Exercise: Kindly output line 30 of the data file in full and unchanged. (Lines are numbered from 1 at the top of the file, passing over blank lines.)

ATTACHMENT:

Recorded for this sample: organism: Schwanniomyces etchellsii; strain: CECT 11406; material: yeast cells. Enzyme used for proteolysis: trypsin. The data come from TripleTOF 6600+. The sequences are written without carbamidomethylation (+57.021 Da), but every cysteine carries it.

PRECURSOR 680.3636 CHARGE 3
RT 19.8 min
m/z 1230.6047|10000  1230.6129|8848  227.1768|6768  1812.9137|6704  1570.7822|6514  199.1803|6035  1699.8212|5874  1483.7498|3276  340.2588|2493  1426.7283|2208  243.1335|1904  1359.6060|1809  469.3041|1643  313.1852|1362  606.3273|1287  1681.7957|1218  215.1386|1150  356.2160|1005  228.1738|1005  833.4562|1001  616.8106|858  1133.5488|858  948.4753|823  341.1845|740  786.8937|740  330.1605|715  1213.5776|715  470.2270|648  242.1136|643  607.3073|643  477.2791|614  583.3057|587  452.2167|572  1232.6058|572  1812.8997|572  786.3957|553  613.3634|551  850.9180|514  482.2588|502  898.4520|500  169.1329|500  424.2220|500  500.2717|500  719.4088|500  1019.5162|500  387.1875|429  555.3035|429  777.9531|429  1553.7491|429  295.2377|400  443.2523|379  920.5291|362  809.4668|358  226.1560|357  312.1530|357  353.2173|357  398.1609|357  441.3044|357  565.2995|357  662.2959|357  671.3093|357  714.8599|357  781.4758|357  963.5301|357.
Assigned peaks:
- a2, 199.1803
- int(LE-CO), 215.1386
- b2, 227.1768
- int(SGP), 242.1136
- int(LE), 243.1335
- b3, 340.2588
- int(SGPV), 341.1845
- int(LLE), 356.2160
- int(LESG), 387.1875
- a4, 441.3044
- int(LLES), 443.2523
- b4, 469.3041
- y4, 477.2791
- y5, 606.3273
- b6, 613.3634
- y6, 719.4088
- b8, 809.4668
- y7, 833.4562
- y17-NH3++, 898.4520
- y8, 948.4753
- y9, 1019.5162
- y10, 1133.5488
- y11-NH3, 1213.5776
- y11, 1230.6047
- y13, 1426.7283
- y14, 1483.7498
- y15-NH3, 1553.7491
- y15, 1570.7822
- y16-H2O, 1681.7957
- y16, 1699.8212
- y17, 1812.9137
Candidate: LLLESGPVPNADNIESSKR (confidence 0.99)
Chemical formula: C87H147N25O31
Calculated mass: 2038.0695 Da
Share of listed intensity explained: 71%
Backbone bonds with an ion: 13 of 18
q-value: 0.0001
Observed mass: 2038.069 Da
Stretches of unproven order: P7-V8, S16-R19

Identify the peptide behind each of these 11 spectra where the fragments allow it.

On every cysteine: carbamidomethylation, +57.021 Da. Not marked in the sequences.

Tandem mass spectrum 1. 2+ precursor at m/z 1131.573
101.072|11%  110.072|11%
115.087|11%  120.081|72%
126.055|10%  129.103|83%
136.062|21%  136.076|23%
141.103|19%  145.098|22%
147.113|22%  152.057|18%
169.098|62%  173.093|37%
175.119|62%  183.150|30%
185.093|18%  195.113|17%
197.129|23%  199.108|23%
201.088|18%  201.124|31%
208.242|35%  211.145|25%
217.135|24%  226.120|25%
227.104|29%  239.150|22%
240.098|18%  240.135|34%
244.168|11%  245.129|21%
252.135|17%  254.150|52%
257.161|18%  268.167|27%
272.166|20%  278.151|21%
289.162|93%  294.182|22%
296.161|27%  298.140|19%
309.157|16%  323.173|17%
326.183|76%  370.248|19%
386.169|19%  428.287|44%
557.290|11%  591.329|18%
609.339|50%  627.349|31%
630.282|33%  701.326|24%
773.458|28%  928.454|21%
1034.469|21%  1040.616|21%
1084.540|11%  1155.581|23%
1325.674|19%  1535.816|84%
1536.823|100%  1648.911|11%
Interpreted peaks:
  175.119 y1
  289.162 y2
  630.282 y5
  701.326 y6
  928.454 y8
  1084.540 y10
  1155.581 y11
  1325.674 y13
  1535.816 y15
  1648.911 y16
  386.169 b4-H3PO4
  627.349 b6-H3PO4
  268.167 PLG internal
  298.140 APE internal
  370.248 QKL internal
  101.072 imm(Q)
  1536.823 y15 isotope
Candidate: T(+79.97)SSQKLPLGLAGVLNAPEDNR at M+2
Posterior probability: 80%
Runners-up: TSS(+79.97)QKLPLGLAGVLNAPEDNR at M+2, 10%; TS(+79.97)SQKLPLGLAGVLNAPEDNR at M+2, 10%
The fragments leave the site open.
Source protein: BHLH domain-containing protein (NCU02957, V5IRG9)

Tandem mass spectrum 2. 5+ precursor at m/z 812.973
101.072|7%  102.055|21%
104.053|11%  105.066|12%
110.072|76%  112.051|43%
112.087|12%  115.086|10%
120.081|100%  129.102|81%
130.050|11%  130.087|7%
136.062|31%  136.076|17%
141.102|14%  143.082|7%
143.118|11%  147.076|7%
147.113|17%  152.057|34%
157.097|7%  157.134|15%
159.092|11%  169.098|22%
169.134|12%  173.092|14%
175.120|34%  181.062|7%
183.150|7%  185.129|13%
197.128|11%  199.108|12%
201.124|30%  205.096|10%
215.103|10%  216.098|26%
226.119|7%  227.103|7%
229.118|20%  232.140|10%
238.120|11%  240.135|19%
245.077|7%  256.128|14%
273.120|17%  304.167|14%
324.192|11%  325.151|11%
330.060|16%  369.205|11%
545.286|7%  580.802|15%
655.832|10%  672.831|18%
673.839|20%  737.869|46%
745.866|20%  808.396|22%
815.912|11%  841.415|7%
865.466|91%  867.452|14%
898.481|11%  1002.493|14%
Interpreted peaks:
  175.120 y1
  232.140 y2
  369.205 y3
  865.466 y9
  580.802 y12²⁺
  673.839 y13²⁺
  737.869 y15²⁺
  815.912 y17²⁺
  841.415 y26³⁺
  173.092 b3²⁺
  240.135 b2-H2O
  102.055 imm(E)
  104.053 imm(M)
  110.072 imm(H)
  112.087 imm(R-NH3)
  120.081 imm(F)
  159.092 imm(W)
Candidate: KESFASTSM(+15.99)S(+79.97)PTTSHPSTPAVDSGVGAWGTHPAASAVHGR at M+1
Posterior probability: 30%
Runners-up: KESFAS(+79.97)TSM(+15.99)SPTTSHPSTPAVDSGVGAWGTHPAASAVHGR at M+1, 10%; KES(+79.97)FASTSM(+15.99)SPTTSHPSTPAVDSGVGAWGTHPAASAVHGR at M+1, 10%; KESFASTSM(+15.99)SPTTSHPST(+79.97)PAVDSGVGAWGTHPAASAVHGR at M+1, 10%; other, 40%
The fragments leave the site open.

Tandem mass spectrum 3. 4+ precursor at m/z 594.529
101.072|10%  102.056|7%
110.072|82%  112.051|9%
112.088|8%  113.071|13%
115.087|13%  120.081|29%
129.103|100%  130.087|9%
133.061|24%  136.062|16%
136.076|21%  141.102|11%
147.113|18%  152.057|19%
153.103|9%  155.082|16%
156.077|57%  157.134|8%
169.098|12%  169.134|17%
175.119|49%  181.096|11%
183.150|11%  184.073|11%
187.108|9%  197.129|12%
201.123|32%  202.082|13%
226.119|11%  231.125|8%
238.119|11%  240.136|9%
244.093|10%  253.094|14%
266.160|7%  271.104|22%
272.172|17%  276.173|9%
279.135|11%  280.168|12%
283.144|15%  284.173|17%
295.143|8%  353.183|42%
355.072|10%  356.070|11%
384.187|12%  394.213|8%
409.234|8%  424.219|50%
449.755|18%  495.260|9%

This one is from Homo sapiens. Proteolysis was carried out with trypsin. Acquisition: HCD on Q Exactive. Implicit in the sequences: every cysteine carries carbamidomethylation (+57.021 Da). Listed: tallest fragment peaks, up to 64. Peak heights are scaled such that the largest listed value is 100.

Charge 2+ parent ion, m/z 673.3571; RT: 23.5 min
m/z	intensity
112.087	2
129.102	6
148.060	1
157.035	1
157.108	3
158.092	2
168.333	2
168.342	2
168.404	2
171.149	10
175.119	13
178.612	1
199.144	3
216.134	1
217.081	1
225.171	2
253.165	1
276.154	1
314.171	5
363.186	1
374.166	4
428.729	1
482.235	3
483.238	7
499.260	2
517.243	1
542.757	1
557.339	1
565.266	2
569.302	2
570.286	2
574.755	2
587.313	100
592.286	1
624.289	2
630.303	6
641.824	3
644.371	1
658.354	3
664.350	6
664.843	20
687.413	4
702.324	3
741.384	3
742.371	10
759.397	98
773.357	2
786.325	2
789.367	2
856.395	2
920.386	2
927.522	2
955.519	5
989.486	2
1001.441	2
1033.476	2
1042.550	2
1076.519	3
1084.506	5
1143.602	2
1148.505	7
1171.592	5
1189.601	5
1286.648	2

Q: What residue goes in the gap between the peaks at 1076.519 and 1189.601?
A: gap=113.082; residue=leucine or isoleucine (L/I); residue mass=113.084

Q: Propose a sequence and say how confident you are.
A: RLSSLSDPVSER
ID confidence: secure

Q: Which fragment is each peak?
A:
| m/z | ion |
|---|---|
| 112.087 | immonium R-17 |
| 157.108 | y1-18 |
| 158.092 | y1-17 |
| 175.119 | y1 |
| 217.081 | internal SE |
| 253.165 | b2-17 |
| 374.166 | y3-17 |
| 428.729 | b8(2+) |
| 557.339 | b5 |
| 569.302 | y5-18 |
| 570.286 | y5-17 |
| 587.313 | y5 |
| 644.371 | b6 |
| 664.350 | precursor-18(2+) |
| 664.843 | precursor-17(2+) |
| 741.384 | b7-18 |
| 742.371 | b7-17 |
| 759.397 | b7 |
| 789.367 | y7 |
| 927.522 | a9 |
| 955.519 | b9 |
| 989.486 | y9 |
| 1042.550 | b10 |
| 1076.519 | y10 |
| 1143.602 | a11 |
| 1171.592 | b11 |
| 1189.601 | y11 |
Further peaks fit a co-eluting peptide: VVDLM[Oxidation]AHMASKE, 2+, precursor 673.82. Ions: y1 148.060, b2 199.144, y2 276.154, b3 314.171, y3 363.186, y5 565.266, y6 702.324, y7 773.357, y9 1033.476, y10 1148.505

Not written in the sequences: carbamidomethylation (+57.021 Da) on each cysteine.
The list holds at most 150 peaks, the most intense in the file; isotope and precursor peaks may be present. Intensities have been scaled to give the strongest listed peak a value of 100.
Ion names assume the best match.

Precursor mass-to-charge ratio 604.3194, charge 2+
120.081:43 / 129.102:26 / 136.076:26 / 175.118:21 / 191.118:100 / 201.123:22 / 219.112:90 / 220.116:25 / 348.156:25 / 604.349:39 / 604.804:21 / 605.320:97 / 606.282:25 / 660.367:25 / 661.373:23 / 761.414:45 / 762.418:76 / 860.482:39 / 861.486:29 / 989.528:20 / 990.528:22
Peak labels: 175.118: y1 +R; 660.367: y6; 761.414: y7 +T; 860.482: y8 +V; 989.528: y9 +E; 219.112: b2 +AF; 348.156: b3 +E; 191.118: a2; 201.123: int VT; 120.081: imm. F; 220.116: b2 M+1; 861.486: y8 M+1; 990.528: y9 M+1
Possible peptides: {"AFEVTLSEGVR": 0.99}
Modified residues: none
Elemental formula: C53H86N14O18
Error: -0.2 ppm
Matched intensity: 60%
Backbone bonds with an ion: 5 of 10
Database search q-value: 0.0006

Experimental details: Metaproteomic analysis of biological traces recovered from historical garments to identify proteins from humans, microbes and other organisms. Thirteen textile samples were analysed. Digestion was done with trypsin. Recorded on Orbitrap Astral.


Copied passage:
- y13, 1426.7283